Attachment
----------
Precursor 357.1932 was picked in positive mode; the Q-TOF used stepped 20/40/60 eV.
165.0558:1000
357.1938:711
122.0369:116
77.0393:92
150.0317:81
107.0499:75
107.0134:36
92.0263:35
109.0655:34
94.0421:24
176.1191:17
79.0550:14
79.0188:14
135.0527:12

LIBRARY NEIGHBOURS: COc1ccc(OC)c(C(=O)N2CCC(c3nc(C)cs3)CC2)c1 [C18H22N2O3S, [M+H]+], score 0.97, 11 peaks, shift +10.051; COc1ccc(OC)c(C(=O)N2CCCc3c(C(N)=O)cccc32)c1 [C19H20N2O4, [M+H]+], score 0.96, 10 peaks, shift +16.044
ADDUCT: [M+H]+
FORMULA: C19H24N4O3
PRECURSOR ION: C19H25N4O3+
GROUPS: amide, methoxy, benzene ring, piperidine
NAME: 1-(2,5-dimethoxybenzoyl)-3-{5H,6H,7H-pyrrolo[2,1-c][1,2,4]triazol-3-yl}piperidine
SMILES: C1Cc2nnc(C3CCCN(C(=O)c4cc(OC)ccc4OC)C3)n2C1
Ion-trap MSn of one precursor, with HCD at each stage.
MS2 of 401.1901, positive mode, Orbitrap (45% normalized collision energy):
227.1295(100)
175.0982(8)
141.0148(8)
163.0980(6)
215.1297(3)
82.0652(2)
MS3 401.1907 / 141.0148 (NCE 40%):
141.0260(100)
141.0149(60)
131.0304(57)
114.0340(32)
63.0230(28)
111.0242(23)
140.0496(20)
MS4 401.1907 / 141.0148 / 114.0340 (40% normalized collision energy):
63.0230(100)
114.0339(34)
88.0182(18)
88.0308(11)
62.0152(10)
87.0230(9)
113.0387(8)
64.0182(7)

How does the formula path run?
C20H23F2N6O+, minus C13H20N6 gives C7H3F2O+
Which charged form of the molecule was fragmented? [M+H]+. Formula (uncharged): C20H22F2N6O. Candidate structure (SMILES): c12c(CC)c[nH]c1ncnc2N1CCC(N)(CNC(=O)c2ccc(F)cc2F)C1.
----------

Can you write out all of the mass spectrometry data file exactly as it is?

Precursor 357.1932 was picked in positive mode; the Q-TOF used stepped 20/40/60 eV.
165.0558:1000
357.1938:711
122.0369:116
77.0393:92
150.0317:81
107.0499:75
107.0134:36
92.0263:35
109.0655:34
94.0421:24
176.1191:17
79.0550:14
79.0188:14
135.0527:12

LIBRARY NEIGHBOURS: COc1ccc(OC)c(C(=O)N2CCC(c3nc(C)cs3)CC2)c1 [C18H22N2O3S, [M+H]+], score 0.97, 11 peaks, shift +10.051; COc1ccc(OC)c(C(=O)N2CCCc3c(C(N)=O)cccc32)c1 [C19H20N2O4, [M+H]+], score 0.96, 10 peaks, shift +16.044
ADDUCT: [M+H]+
FORMULA: C19H24N4O3
PRECURSOR ION: C19H25N4O3+
GROUPS: amide, methoxy, benzene ring, piperidine
NAME: 1-(2,5-dimethoxybenzoyl)-3-{5H,6H,7H-pyrrolo[2,1-c][1,2,4]triazol-3-yl}piperidine
SMILES: C1Cc2nnc(C3CCCN(C(=O)c4cc(OC)ccc4OC)C3)n2C1
Ion-trap MSn of one precursor, with HCD at each stage.
MS2 of 401.1901, positive mode, Orbitrap (45% normalized collision energy):
227.1295(100)
175.0982(8)
141.0148(8)
163.0980(6)
215.1297(3)
82.0652(2)
MS3 401.1907 / 141.0148 (NCE 40%):
141.0260(100)
141.0149(60)
131.0304(57)
114.0340(32)
63.0230(28)
111.0242(23)
140.0496(20)
MS4 401.1907 / 141.0148 / 114.0340 (40% normalized collision energy):
63.0230(100)
114.0339(34)
88.0182(18)
88.0308(11)
62.0152(10)
87.0230(9)
113.0387(8)
64.0182(7)

How does the formula path run?
C20H23F2N6O+, minus C13H20N6 gives C7H3F2O+
Which charged form of the molecule was fragmented? [M+H]+. Formula (uncharged): C20H22F2N6O. Candidate structure (SMILES): c12c(CC)c[nH]c1ncnc2N1CCC(N)(CNC(=O)c2ccc(F)cc2F)C1.